If you’ve gone through challenging financial times, it’s possible you’ve fallen behind on payments to some of your creditors. As a result, you could see charge-offs listed on your credit reports. Although charge-offs hurt your credit, you can recover from them.
If you stop making payments on a debt, eventually the lender will consider it a “bad debt,” close your account, and charge it off. A charge-off is essentially a debt that a creditor has determined isn’t likely to be paid by the borrower. Most consumer debts are charged off when they remain unpaid for 120-180 days.
It’s important to understand that if your debt is charged-off, that doesn’t mean you’re off the hook. The creditor may try to collect a charged-off debt, or more likely, the debt will be turned over to a collection agency.
Charged-off accounts affect your credit reports in several ways. Under the federal Fair Credit Reporting Act, negative information may be reported for the following time periods:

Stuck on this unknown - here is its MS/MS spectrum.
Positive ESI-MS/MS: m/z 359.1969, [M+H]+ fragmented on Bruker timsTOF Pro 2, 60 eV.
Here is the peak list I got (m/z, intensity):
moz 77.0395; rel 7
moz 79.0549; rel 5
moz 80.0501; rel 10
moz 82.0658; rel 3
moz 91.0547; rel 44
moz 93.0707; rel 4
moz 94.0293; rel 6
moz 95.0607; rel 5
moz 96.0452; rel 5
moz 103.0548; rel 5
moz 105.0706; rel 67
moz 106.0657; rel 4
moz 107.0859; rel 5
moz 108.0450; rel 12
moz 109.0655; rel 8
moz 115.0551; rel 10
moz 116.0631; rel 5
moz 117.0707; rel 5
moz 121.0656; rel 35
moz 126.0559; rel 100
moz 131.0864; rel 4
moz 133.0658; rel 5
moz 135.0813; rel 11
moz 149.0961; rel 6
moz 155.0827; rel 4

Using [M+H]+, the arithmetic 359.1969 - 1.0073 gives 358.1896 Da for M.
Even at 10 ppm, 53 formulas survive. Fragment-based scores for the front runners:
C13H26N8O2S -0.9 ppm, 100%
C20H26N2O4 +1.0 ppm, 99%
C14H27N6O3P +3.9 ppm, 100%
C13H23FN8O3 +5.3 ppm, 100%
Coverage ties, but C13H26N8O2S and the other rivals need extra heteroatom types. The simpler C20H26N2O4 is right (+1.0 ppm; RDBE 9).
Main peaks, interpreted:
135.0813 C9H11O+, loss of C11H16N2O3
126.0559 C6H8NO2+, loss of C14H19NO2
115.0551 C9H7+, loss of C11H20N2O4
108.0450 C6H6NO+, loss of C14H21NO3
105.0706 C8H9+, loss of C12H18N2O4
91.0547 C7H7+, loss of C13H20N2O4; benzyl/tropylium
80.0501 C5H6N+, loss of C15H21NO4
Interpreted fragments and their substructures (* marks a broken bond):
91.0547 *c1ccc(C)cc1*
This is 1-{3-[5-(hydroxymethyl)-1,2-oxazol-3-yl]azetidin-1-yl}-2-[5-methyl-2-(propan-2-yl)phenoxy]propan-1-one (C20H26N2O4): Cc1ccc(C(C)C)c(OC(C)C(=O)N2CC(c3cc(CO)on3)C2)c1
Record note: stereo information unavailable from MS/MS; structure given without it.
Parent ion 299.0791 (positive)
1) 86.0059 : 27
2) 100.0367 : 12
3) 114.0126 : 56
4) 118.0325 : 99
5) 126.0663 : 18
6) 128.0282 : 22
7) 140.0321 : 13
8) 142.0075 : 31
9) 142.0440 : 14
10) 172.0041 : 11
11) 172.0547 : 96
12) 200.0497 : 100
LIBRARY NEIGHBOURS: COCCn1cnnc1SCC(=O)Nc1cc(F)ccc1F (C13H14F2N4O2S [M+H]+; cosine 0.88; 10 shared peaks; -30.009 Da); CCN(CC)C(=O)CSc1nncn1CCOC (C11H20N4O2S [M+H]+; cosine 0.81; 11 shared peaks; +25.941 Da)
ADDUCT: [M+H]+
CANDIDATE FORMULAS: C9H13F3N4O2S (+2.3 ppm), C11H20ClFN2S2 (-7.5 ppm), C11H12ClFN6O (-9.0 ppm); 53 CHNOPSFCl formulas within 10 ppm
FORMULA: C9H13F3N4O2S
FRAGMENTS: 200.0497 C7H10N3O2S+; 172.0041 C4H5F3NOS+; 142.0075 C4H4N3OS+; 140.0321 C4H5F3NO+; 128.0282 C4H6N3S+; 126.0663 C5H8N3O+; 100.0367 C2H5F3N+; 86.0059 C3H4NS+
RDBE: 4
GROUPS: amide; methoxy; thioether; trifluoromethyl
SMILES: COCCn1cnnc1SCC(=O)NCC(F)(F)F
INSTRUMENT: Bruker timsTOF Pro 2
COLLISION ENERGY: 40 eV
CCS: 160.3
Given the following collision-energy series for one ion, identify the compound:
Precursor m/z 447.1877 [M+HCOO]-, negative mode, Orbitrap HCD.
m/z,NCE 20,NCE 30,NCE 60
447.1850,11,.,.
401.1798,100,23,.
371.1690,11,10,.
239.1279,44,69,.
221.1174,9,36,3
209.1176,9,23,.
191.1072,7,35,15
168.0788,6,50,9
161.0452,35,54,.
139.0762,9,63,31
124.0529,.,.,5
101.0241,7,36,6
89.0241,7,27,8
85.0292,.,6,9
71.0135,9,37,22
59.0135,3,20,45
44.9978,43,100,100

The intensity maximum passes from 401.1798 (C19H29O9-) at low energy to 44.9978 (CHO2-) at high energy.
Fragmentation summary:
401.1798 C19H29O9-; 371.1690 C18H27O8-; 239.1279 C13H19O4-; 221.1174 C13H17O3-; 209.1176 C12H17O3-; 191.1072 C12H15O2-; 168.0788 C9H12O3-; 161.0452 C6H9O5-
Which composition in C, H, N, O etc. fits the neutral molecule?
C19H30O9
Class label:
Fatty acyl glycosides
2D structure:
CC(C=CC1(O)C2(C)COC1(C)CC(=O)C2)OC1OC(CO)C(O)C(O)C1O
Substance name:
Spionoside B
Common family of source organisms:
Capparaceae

- Late payments that led up to the charge-off may appear on your credit reports for up to seven years from the date you were late.
- The charge-off notation may appear on your credit reports for up to seven years plus 180 days from the date you first fell behind with the lender.
- Any subsequent collection account(s) may be reported for seven years plus 180 days from the date you first fell behind with the lender.
Late payments, charge-offs, and collection accounts are all considered seriously negative items on credit reports and can significantly impact credit scores. However, there are steps you can take to rebuild your credit.
Put the Debt Behind You
First, try to resolve the debt. If you continue to owe money on the account, it may be sold by the first collection agency to another. At any point, you may be sued for the balance. If you can’t pay the full amount, try to negotiate with the collection agency to pay less than the full balance to settle the debt. In many cases, collection agencies purchase debts at a significant discount, and they may be happy to take a smaller payment. If the debt collector agrees, make sure you get the collector to confirm in writing that your payment will settle the debt in full.